The Stax Museum of American Soul Music
The museum takes visitors on almost 1,600 square meters into the fascinating musical world of Memphis Soul. Here you will find more than 3,000 partly interactive exhibits – from the origins of soul to today. Among them are videos and original instruments that produced the typical Stax sound. The museum also has old stage costumes, records and many other mementos: from the award-winning introductory film to the 100-year-old church from the Mississippi Delta, which refers to the origin of soul in gospel. 926 E. McLemore Ave., Memphis, TN 38106
Memphis Rock ‘n’ Soul Museum
According to a2zdirectory, the only Smithsonian Institution outside of Washington, the Memphis Rock ‘n’ Soul Museum sheds light on the birth of rock and soul music in and around Memphis. The museum tells the story of musical pioneers who, through their love of music, transcended the barriers of race and class to create a sound that shook the world. Rock ‘n’ Soul is the only museum that tells the whole story of this music. This makes the museum the ideal starting point for a musical pilgrimage through Memphis. The museum is located in the heart of downtown at 191 Beale Street, on the corner of the legendary Highway 61, in an annex to the FedEx Forum sports and entertainment complex.
191 Beale Street, Memphis, TN 38103
The National Civil Rights Museum is in an impoverished neighborhood just a few blocks away south of downtown. The old Lorraine Motel where Dr. Martin Luther King was assassinated has been restored and is now a memorial to the civil rights movement.
450 Mulberry Street, Memphis, TN 38103
The famous home of the “King of Rock ‘n’ Roll” is located south of the city and can be reached via I-55. The complex spreads out on both sides of Elvis Presley Boulevard with the Graceland Mansion and the expansive grounds on one side and museums, shops, restaurants, snack shops and the airline fleet on the other side. During a guided tour you can visit parts of the house such as the Jungle Room, the individual living areas and the kitchen. The office is shown in the adjoining building. The former racquetball facility and the Trophy Building display the gold records, costumes and unique collectibles. The tour ends at the Meditation Garden, where Elvis and some family members were laid to rest.
The Airplanes Tour begins in a simulated 1970’s airport terminal. Afterward, visitors can peek inside the star’s two private planes: “Hound Dog II,” a Lockheed Jet Star with yellow and green interiors, and “Lisa Marie,” named after his daughter, a custom-built plane with luxurious gold sinks. The Elvis Presley Automobile Museum features Elvis’ famous car collection. Among other things, his pink Cadillac from 1955 can be admired, as well as two Stutz Blackhawks and a 1975 Dino Ferrari. His Harley Davidson motorcycles are not missing either. A NASCAR race car named after Elvis will be on display. A small exhibition at the Sincerely Elvis Museum shows the King’s private life through photographs, clothing and film material.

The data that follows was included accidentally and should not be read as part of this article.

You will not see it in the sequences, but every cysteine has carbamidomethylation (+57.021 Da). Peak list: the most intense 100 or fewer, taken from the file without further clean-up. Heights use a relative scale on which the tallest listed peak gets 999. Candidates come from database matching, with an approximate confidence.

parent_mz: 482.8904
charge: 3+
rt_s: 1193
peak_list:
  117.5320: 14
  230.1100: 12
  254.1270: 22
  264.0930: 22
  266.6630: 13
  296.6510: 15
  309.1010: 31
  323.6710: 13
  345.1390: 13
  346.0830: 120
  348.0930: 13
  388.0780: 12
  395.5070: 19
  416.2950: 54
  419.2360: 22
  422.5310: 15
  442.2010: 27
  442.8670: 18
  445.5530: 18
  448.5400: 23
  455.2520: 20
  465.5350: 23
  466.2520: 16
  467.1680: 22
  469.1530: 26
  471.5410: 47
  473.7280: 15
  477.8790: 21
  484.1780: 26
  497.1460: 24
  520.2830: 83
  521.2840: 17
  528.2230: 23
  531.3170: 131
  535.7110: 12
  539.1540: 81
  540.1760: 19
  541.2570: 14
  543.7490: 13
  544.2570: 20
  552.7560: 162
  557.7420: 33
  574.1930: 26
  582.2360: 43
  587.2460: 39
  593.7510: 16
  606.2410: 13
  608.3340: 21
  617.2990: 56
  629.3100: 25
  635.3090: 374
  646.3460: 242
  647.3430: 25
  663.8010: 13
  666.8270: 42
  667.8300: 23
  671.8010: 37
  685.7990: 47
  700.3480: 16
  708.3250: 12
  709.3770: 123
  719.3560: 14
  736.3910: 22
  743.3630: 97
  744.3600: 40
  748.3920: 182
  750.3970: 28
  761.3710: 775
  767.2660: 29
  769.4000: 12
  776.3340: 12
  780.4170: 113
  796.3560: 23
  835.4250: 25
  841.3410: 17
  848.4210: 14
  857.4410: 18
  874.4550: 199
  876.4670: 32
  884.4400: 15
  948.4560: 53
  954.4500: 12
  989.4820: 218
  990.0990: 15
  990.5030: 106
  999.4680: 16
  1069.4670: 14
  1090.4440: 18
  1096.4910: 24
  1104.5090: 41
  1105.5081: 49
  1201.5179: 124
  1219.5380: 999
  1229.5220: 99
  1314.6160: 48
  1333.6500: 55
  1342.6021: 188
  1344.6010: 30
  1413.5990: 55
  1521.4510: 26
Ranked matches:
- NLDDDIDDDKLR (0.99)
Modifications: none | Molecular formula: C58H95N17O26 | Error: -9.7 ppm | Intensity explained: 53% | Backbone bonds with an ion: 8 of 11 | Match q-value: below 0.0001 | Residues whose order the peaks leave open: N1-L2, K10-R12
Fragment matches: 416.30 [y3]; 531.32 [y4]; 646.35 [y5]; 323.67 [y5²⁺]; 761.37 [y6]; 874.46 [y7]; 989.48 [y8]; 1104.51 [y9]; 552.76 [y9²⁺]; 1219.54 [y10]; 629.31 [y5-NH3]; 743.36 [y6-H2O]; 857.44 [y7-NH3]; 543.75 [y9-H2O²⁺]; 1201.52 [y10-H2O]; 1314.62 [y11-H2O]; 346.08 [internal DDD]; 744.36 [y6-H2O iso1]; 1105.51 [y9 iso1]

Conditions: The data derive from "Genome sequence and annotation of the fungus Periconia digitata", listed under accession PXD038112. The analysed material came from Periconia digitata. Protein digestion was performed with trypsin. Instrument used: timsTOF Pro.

3717 Elvis Presley Blvd
Blues Hall of Fame
In 2015, the American Blues Hall of Fame opened in Memphis. She has included almost 150 musicians in the circle of the greatest, including Robert Johnson, BB King and also Eric Clapton and Little Richard – from the beginning with the aim of creating a permanent home for the blues. This was created in a centrally located brick building. On display are guitars, stage costumes, vinyl records, documents and many other artifacts. With more than 1,100 square meters of exhibition space, an important expansion of the range of unique music attractions in the city on the Mississippi River was created.
The Pyramid of Memphis shines in new splendor after a complete renovation. The former sports and concert arena that opened in 1991 has now become a gigantic adventure retail store, primarily for hunters and anglers, with a themed hotel. A glass observation deck promises magnificent views of the Mississippi River and the city. Retailer Bass Pro turned the inside of the pyramid upside down, redesigning the outdoor enthusiast’s store as a southern swamp landscape complete with ponds, alligators and a faux duck habitat. A hotel with 103 rooms, The Big Cypress Lounge, was also built. At the top of the pyramid, The Lookout At The Pyramid restaurant and bar offer 360-degree views of the Mississippi River.